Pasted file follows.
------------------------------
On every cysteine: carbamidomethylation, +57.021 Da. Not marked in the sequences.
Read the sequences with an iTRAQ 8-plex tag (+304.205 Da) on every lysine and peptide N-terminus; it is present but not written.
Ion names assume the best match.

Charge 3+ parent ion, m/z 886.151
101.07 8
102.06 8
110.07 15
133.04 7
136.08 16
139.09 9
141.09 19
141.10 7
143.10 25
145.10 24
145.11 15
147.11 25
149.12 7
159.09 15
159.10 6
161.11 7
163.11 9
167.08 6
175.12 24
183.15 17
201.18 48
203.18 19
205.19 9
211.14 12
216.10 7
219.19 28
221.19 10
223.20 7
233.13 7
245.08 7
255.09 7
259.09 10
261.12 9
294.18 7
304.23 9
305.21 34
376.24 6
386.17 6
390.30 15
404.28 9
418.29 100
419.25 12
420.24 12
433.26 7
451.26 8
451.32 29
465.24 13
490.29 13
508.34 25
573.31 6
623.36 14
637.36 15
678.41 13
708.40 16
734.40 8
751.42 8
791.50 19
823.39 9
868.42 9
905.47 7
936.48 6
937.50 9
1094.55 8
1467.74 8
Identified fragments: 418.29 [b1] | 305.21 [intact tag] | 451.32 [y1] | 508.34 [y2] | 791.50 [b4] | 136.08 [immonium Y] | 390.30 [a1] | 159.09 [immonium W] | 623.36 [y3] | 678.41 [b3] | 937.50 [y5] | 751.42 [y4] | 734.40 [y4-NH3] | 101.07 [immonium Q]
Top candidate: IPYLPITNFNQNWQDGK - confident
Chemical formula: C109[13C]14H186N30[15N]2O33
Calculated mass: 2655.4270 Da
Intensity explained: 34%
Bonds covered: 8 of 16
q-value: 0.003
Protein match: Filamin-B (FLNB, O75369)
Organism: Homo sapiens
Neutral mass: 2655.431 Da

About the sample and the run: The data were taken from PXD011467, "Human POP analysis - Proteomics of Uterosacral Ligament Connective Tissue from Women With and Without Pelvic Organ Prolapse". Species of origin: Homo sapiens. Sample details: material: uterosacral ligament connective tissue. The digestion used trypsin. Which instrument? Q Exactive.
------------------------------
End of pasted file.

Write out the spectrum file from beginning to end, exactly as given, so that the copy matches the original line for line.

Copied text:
On every cysteine: carbamidomethylation, +57.021 Da. Not marked in the sequences.
Read the sequences with an iTRAQ 8-plex tag (+304.205 Da) on every lysine and peptide N-terminus; it is present but not written.
Ion names assume the best match.

Charge 3+ parent ion, m/z 886.151
101.07 8
102.06 8
110.07 15
133.04 7
136.08 16
139.09 9
141.09 19
141.10 7
143.10 25
145.10 24
145.11 15
147.11 25
149.12 7
159.09 15
159.10 6
161.11 7
163.11 9
167.08 6
175.12 24
183.15 17
201.18 48
203.18 19
205.19 9
211.14 12
216.10 7
219.19 28
221.19 10
223.20 7
233.13 7
245.08 7
255.09 7
259.09 10
261.12 9
294.18 7
304.23 9
305.21 34
376.24 6
386.17 6
390.30 15
404.28 9
418.29 100
419.25 12
420.24 12
433.26 7
451.26 8
451.32 29
465.24 13
490.29 13
508.34 25
573.31 6
623.36 14
637.36 15
678.41 13
708.40 16
734.40 8
751.42 8
791.50 19
823.39 9
868.42 9
905.47 7
936.48 6
937.50 9
1094.55 8
1467.74 8
Identified fragments: 418.29 [b1] | 305.21 [intact tag] | 451.32 [y1] | 508.34 [y2] | 791.50 [b4] | 136.08 [immonium Y] | 390.30 [a1] | 159.09 [immonium W] | 623.36 [y3] | 678.41 [b3] | 937.50 [y5] | 751.42 [y4] | 734.40 [y4-NH3] | 101.07 [immonium Q]
Top candidate: IPYLPITNFNQNWQDGK - confident
Chemical formula: C109[13C]14H186N30[15N]2O33
Calculated mass: 2655.4270 Da
Intensity explained: 34%
Bonds covered: 8 of 16
q-value: 0.003
Protein match: Filamin-B (FLNB, O75369)
Organism: Homo sapiens
Neutral mass: 2655.431 Da

About the sample and the run: The data were taken from PXD011467, "Human POP analysis - Proteomics of Uterosacral Ligament Connective Tissue from Women With and Without Pelvic Organ Prolapse". Species of origin: Homo sapiens. Sample details: material: uterosacral ligament connective tissue. The digestion used trypsin. Which instrument? Q Exactive.